Anaheim High’s ‘Failure: A Love Story’ spins spellbinding tale

  • John N (Abel Rosas, center) is beckoned by everyone he has ever loved to join them in the great beyond in Anaheim High School’s production of “Failure: A Love Story.” (Photo courtesy of Teffanie Amador)

    John N (Abel Rosas, center) is beckoned by everyone he has ever loved to join them in the great beyond in Anaheim High School’s production of “Failure: A Love Story.” (Photo courtesy of Teffanie Amador)

  • Mortimer Mortimer (Lorenzo Belmontez) and Gertrude Fail (Alexia Rosa) argue about love in Anaheim High School’s production of “Failure: A Love Story.” (Photo courtesy of Teffanie Amador)

    Mortimer Mortimer (Lorenzo Belmontez) and Gertrude Fail (Alexia Rosa) argue about love in Anaheim High School’s production of “Failure: A Love Story.” (Photo courtesy of Teffanie Amador)

  • December (Litzy Espinoza, left) and Mae ( Wendy Medina) in Anaheim High School’s production of “Failure: A Love Story.” (Photo courtesy of Teffanie Amador)

    December (Litzy Espinoza, left) and Mae ( Wendy Medina) in Anaheim High School’s production of “Failure: A Love Story.” (Photo courtesy of Teffanie Amador)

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Set in the postwar decade of the 1920s, Anaheim High School’s “Failure: A Love Story” follows the Fail family as they explore loss not only as a cause of suffering and grief, but as an event that can bring loved ones together in remembrance of a life.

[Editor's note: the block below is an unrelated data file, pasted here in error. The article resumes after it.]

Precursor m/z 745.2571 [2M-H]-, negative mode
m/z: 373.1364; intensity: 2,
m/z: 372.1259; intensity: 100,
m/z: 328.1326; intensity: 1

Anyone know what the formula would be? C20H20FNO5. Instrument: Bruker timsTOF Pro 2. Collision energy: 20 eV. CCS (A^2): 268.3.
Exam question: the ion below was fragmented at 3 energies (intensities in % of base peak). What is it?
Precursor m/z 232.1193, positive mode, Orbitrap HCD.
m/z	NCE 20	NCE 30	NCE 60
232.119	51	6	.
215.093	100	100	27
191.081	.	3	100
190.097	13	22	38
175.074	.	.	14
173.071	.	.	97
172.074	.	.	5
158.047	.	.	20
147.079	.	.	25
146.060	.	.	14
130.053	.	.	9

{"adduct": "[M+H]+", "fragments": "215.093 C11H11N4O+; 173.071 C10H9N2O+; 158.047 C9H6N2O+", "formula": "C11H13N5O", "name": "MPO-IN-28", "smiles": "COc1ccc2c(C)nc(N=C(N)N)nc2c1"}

Lorenzo Belmontez delivers a charming performance as Mortimer Mortimer, the confident entrepreneur who is “so famous he is named after himself.” Whether flashing self-assured smirks or making heroic promises to his brides-to-be, Belmontez drives every scene with a strong voice and vivid facial expressions.

Stephanie A. Chavez is the Disney-princess-esque Nelly Fail, the youngest of the Fail sisters and the first of Mortimer’s love interests. Sporting a lightness in her step and voice, Chavez  prances around the stage with a sweet innocence that makes her death all the more sudden and tragic.

Ashley Dourado is the loud, boisterous Jenny June, the second Fail sister, with the heart of gold. Dourado demonstrates a fearlessness as an actor and as a character as she leaps and bounds with a vigor and energy.

The makeup design by Vicki Sundgren, Julia Mora, Bianca Trujillo and Juan Munoz puts a steampunk spin on the production. Airbrushed, intricately-drawn cogs and gears mark the skins of the actors and actresses reflecting the industrial times of the 1920s era, while eyeshadows and lipsticks add splashes of color in the otherwise bleak, monochromatic world.

As one character says in the play: “Just because something doesn’t last doesn’t mean it wasn’t a great success.” The same can be said for Anaheim’s High School’s production “Failure: A Love Story” – a play that leaves you with bittersweet melancholy as it ponders the value of life.

Andy Lee is a junior at Northwood High School.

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San Clemente’s ‘Mary Poppins’ is practically perfect

“Mary Poppins” follows the story of a dysfunctional family in Edwardian London whose magical nanny helps them remember that there is much more to life than wealth and prestige.